The High Climber Of Dark Water Bay, by Caroline Arden
[Note: This book was provided free of charge by Edelweiss/Ingram Publisher Services. All thoughts and opinions are my own.]
How far would you be willing to go to be wanted and needed? Would you be willing to travel to the remote wilderness of British Columbia where the boss is a corrupt man who plans on holding you for ransom or subjecting you to death or serious injury as part of the accidents of the job? Would you be willing to take on death-defying jobs like climbing to the top of tall trees to recover logging equipment? How far would you go and what would you be willing to do? This book, a modest sized literary novel aimed at young women, is set in the time of the Great Depression with a spirited orphan  named Lizzie at its center, asks that question insistently and the answers it provides are more than a little bit disturbing. Those who have sensitivities about vulnerable children being left in the company of loggers will likely find plenty to keep one up late.
The story itself is told well, setting the stage where the main character struggles with poverty and feeling unwanted by her relatives after the death of parents, her father by suicide. While struggling to find a place in the world she receives an invitation to serve as the governess to her nephews in the forests north of Vancouver, and finds herself a bit out of place, struggling to be safe and to be respected by others. Through her bravery and tenacity and a certain degree of skill in climbing trees she manages to earn the respect of her fellow loggers and a certain degree of safety in an unsafe place because of the protective instincts of the better sort of man there. This is historical fiction of a kind that presents a heroic but dangerous life of adventure as possible for young women and will likely be a popular one for those girls who want to find in history plausible inspiration from girls who bucked tradition and were able to make a path for themselves in a world that was often cruel and unkind–and Lizzie’s life certainly qualifies as that.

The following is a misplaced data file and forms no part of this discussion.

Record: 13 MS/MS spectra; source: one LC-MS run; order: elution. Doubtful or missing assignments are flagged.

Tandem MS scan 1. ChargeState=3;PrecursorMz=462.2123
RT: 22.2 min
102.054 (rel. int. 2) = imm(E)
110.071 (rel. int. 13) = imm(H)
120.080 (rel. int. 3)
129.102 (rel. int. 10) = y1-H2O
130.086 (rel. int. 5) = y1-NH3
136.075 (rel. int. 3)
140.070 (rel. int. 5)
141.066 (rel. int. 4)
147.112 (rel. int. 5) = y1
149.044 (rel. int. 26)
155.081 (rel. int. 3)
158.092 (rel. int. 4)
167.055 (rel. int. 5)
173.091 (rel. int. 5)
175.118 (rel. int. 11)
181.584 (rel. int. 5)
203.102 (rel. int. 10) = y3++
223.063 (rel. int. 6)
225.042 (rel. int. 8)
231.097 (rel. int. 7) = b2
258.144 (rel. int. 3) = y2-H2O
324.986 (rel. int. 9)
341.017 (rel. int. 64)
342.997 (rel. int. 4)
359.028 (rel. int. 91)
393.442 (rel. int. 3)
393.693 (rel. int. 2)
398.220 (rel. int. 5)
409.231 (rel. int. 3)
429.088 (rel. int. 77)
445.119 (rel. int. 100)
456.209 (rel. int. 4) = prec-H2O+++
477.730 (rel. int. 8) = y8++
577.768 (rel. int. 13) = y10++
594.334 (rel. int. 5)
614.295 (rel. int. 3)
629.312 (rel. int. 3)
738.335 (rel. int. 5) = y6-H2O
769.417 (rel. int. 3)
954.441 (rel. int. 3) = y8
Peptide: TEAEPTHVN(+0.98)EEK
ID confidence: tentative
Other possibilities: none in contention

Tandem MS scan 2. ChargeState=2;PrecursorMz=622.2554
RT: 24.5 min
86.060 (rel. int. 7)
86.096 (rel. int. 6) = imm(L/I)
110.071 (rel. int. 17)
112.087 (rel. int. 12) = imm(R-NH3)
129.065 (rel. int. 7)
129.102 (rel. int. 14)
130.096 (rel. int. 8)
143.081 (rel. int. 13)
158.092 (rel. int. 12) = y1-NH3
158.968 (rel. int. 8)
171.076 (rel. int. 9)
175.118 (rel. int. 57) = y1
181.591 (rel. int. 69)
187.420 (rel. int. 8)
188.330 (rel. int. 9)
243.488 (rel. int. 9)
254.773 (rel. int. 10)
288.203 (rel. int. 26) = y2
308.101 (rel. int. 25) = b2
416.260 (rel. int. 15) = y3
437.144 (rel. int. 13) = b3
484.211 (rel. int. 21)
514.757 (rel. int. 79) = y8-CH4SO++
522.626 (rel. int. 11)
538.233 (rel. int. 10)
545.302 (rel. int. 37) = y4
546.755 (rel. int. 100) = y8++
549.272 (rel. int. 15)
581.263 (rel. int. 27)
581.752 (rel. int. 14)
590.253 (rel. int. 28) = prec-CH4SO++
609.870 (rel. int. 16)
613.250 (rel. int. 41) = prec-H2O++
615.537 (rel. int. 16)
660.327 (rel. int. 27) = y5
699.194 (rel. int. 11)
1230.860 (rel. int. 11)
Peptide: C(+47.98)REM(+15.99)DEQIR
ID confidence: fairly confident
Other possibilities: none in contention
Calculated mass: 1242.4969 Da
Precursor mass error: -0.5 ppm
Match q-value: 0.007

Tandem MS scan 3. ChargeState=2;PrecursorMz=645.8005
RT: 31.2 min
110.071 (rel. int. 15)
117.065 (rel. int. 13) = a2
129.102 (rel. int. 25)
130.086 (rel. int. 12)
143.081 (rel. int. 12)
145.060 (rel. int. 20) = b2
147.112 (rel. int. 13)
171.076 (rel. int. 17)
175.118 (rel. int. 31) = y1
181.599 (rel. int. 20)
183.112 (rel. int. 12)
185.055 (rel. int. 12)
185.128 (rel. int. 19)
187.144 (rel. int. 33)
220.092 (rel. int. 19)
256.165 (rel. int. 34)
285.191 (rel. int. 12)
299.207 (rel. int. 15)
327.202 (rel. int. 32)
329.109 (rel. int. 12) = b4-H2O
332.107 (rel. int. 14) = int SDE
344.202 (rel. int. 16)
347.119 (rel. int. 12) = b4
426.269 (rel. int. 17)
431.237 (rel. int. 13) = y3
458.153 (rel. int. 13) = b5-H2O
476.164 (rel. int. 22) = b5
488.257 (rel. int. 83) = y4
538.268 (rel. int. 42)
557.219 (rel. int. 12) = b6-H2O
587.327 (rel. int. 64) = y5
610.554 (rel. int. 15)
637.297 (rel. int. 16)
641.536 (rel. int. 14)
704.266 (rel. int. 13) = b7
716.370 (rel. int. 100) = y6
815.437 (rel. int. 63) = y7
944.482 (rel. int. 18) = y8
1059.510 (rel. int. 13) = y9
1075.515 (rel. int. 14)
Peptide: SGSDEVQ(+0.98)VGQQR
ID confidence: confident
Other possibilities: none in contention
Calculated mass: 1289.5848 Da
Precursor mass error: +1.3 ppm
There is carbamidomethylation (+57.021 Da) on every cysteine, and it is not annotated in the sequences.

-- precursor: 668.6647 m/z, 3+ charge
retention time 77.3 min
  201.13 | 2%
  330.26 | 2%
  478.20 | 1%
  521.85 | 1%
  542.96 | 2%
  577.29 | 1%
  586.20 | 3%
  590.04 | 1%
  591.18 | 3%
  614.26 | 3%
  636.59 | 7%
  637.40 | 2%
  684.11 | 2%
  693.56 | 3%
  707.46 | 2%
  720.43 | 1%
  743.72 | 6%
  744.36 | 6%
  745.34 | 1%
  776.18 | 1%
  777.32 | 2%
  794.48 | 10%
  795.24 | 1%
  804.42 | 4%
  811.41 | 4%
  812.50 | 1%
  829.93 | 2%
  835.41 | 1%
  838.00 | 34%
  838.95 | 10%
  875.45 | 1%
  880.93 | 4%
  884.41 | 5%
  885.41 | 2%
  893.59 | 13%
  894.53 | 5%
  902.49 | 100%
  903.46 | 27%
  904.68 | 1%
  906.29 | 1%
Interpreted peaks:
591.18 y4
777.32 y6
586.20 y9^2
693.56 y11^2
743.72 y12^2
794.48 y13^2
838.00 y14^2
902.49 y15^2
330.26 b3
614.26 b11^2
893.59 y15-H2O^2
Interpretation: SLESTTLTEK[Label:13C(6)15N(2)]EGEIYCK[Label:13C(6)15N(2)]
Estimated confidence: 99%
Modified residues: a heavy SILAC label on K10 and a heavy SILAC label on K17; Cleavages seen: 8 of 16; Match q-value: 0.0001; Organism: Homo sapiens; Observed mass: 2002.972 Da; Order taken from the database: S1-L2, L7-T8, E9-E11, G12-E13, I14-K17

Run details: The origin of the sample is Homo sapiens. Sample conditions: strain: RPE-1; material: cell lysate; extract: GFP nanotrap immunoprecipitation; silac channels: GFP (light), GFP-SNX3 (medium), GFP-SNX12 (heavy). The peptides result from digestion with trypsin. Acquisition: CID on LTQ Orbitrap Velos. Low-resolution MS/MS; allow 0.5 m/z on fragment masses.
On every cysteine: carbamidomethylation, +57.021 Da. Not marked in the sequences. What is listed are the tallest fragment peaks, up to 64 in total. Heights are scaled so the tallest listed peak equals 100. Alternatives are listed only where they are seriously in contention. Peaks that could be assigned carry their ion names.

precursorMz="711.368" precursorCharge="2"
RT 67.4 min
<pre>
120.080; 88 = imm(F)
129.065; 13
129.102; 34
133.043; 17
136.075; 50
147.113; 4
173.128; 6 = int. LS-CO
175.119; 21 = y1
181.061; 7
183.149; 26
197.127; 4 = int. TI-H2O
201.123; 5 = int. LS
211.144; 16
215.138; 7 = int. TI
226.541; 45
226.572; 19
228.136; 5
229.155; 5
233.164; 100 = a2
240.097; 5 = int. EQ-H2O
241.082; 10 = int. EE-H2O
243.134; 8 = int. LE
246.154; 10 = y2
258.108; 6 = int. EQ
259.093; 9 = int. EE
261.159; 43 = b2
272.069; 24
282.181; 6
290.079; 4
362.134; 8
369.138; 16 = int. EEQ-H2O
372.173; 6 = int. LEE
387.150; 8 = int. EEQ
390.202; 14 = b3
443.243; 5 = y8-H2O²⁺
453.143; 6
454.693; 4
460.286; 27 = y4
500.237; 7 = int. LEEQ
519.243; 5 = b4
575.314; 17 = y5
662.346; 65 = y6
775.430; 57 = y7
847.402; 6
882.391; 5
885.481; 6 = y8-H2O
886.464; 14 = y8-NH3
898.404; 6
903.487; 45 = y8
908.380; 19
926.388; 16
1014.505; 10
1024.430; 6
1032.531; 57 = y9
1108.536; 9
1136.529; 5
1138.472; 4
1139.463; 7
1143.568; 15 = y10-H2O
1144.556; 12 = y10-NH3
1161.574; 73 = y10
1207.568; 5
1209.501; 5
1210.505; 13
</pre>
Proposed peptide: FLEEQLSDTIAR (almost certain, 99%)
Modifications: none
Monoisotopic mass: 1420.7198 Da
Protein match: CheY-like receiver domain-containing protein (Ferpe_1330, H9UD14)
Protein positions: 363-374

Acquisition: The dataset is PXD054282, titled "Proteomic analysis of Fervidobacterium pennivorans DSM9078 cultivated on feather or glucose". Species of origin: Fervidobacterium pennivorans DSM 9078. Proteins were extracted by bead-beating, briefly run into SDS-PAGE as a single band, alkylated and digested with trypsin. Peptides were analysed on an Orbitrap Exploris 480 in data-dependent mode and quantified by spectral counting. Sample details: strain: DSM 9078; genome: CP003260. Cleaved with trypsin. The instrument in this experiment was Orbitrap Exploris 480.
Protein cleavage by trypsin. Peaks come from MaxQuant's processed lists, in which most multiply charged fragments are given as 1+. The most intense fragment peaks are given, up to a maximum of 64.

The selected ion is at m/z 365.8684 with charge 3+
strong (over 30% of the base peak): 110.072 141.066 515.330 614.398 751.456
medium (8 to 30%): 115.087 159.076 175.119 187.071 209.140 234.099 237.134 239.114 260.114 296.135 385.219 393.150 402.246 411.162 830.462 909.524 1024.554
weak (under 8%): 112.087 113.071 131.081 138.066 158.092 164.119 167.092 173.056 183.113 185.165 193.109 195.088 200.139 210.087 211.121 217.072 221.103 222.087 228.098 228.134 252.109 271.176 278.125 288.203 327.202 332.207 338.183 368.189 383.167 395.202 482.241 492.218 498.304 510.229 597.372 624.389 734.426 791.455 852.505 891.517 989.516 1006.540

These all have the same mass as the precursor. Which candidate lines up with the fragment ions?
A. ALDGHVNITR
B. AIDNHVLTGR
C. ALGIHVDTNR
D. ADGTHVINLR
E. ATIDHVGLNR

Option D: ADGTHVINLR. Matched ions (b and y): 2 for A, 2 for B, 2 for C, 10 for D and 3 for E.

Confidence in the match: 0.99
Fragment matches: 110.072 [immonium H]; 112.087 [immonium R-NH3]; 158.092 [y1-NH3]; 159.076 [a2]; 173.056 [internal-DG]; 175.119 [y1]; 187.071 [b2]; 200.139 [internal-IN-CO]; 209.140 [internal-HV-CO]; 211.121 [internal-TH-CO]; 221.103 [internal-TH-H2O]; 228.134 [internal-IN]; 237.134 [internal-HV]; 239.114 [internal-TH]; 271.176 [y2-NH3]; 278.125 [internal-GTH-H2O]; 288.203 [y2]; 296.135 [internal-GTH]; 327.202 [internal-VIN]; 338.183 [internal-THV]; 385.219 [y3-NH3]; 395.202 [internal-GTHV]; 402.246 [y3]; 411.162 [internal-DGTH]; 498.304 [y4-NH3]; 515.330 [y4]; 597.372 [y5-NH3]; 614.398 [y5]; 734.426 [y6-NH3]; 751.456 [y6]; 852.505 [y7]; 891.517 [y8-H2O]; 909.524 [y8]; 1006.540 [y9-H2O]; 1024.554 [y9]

There are at least a few deeper areas of this book that are worthy of thought and reflection. Lizzie is a sharp enough girl whose wits and pluck and native charisma earn her a lot of goodwill. Her duel of wits with the corrupt boss of the logging camp has all of the markings of the battles between predators and prey throughout history, where predators seek to use their power to get their way while those who are weak form alliances with others, are hypervigilant while appearing to be harmless and inoffensive, and are resourceful and frequently dishonest. This is a book about adults who put children in harm’s way in order to earn some money or to be seen as a patron, and of children willing to go into harm’s way in order to feel themselves necessary to someone, anyone at all. The book has some overtones of a certain mutual fondness between Lizzie and one of the loggers there named Freddie which has romantic overtones, and is something which could be viewed as troubling, although the author handles it very gently and while avoiding any hint of physical intimacy. Still, this is a novel about a vulnerable and somewhat superfluous girl in danger who manages to cope and come up with some savvy survival strategies and ends up appreciating and enjoying the danger and finding the more conventional life others want for her to be a bit boring. There is both promise and matters of concern to be found here for contemporary young women and their parents.
 The history of lovable and spirited orphans in children’s literature is a long and noble one. See, for example: